All in all, there just doesn’t seem to be a very large pool of people who feel directly damaged enough to be up in arms. It should be noted: Massachusetts had an unusually high rate of health insurance even before the health law was passed, and many of the residents who had lacked insurance qualified for free or subsidized policies.

I wouldn’t call this a data point, but even the self-same New York Times that wrote about Massachusetts dissent this week proclaimed Massachusetts health reform a resounding and well-accepted success last May.

I messaged Brian Rosman of the nonprofit Health Care For All, which backs health reform in Massachusetts, with a perplexed query, saying the “some dissent” coverage struck me as a “glass half full” description when in fact there were only a few drops in the glass. Would Health Care For All respond? Part of his reply:

For virtually every single Bay Stater – some 98% – health reform has led to secure, affordable coverage. The mandate works when combined with employer fair share requirements, a Connector that makes it easy to shop for coverage, and sliding scale help for low income people…The Massachusetts health reform glass is very, very full – right up to the brim.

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  • http://www.freedomhealth.co.uk/medical-services/private-doctor-services/136/ private doctors


    The number of appeals of the penalties is strikingly few: Only a couple of thousand a year in a state of over 6 million people. ” 

    It’s true. i’m agree with you.

  • Tanya

    Since its start in 2007, health care reform in MA definitely had a positive impact on my life. I could hardly have better things to say about it in my case.

  • http://www.facebook.com/people/Josh-Archambault/68400569 Josh Archambault

    Carey,
    Have you seen any polling pre-reform in MA? It would be interesting to compare the number of those satisfied with our system with the numbers you cite.
    My guess is that– when you start with 92% of folks insured and most getting that coverage from larger employers (and therefore not impacted directly by the reform) they would have reasonably positive impressions.
    Does this disprove Brian’s assessment?
     “For virtually every single Bay Stater – some 98% – health reform has led to secure, affordable coverage.”
    It would seem health reform had very little to do with this. Do you agree?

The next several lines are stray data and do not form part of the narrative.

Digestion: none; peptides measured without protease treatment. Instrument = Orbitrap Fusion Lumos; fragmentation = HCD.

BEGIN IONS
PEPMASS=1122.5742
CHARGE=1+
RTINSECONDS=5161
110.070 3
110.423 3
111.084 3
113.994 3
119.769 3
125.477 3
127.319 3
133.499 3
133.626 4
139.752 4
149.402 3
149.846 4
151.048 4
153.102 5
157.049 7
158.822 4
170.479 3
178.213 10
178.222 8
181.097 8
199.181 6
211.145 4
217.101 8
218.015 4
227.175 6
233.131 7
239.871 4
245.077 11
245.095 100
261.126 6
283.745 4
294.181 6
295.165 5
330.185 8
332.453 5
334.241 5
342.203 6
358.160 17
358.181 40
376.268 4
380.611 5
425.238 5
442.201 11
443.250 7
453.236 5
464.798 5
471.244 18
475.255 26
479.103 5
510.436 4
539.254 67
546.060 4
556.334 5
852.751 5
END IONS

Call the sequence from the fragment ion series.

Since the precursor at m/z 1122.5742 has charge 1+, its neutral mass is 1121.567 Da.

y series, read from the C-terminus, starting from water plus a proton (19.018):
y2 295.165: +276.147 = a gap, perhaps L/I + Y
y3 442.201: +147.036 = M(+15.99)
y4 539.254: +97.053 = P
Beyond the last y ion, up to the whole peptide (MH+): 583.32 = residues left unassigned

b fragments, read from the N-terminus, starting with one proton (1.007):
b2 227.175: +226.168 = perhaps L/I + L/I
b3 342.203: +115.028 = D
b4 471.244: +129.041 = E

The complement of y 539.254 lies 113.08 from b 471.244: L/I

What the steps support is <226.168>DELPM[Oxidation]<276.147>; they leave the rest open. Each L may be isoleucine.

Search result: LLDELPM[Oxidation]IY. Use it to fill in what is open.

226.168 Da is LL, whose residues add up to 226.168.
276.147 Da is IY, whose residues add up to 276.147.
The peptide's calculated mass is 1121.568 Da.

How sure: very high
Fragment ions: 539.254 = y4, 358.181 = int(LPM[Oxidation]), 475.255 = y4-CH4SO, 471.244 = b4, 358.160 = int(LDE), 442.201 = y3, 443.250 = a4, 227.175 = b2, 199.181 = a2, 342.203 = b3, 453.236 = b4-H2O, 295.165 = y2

• Brian Rosman

       Josh,
      I think health reform here has been an enormous plus for state residents, even for the vast majority of people who were covered before 2006.

      In Massachusetts, people who have had medical problems can get coverage even if their employer doesn’t offer insurance. This isn’t true in almost all other states, where individual (non-employer) coverage is not available to those with past illness.

      In Massachusetts, people can get sliding scale help with the cost coverage, even if they don’t have children or make more than subsistence income. This isn’t true in almost all other states, where Medicaid only covers parents, disabled, kids and seniors, and only if they are very low income.

      In Massachusetts, employers and individuals can compare coverage from different insurers, knowing that their choices provide good value. This isn’t true in any other state, because only our Connector allows apples-to-apples comparisons of equivalent plans, with all plans screened for quality and value.

      All of these add up to peace of mind and real security, and I think fundamentally change the way people think about health coverage. Even if you now have good coverage through work, knowing that you can get affordable insurance if you lose your job, if you get sick, if circumstances change, is valuable. Don’t you agree?

      Brian Rosman
      Health Care For All

      • Mike

        I am a self employed person. My wife is having a baby this May and is thinking of staying home for a while. I looked at the Commonwealth Choice plans and just about every family plan was well over $1000 per month, almost as much as our mortgage. It appears there isn’t any help for those with a family of 3 with over I think $58K per year. I think that I might be looking at the wrong plans. Any advice on getting an affordable plan? Mike